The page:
Assumes that the interest rate on new borrowing is by 2 percentage points higher than in the baseline., while grace and maturity periods are the same as in the baseline.

Exports values are assumed to remain permanently at the lower level, but the current account as a share of GDP is assumed to return to its baseline level after the shock (implicitly assuming an offsetting adjustment in import levels).

Includes official and private transfers and FDI.

Depreciation is defined as percentage decline in dollar/local currency rate, such that it never exceeds 100 percent.

Applies to all stress scenarios except for A2 (less favorable financing) in which the terms on all new financing are as specified in footnote 2.

9. Debt dynamics are worse under an alternative scenario in which key variables are at their historical averages in the longer term (Figure 1). The debt burden indicators under the historical scenario evolve non-monotonically: they are below the baseline indicators in the near term, but exceed them in the long term. This profile arises from the difference between the baseline paths of the current account balance and FDI flows and their historical averages. In the near term, the FDI flows are projected to be below the historical averages, but exceed them in the medium and long term due to the expected influx of FDI brought by the improving business climate and privatization prospects. In the past, Moldova experienced severe economic contractions, which lowered FDI’s historical average.

B. Total Public Debt Sustainability

10. Under the baseline scenario, the PV of total PPG debt in percent of GDP and in percent of revenue are both projected to decline over the medium term (Figure 2 and Table 2). Total PPG debt largely consists of the external PPG debt in the medium term hence it closely follows the dynamics of its external component. However, over the long term the structure of PPG debt is projected to shift toward a larger share of domestic debt. The decline in the grant element of new external borrowing would make domestic borrowing relatively more attractive, also taking into the account the exchange rate risks associated with external borrowing and a likely increase in foreign interest rates. The authorities’ effort to develop domestic capital markets are also expected to increase the range of investors and lower the cost of domestic debt. The shift towards non-concessional external borrowing and domestic debt leads to a slight pick-up in debt service ratios in the long term.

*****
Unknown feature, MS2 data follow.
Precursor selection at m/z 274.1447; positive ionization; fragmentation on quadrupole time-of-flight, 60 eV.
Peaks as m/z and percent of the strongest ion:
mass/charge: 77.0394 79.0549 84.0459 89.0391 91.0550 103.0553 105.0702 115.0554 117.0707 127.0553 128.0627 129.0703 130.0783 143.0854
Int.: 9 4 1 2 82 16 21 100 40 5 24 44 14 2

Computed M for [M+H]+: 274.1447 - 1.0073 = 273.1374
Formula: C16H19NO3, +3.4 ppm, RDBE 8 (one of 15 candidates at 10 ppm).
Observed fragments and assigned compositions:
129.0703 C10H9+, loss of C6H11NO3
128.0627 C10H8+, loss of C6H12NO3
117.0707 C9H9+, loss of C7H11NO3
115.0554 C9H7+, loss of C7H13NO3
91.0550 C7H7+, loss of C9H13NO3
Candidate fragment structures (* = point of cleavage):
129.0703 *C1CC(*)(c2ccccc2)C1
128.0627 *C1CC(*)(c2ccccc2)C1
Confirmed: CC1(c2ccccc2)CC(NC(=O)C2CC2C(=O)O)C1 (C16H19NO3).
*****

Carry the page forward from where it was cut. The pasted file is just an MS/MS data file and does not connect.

Figure 1.b.
Figure 1.b.

Moldova: Indicators of Public and Publicly Guaranteed External Debt under Alternatives Scenarios, 2011-2031 1/

Citation: IMF Staff Country Reports 2011, 200; 10.5089/9781462326426.002.A002

Sources: Country authorities; and staff estimates and projections.1/ The most extreme stress test is the test that yields the highest ratio in 2021. In figure b. it corresponds to a Exports shock; in c. to a Exports shock; in d. to a Exports shock; in e. to a Exports shock and in figure f. to a Exports shock
Figure 2:
Figure 2:

Moldova: Indicators of Public Debt Under Alternative Scenarios, 2011-2031 1/

Citation: IMF Staff Country Reports 2011, 200; 10.5089/9781462326426.002.A002

Sources: Country authorities; and staff estimates and projections.1/ The most extreme stress test is the test that yields the highest ratio in 2021.2/ Revenues are defined inclusive of grants.

11. Public debt ratios are particularly sensitive to a decline in GDP growth (Table 4). A moderation in real GDP growth in 2012-13 (to the historical average minus one standard deviation) would raise the PV of public debt-to-GDP ratio and the PV of public debt-to-revenue ratio to 67 percent and 201 percent, respectively, by the end of projection period from 25 percent and 68 percent in 2011. The impact on the debt service-to-revenue ratio is also a concern, leading to an increase to around 26 percent in 2031.

Table 4.

Moldova: Sensitivity Analysis for Key Indicators of Public Debt 2011-2031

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Sources: Country authorities; and staff estimates and projections.

Assumes that real GDP growth is at baseline minus one standard deviation divided by the square root of the length of the projection period.

Revenues are defined inclusive of grants.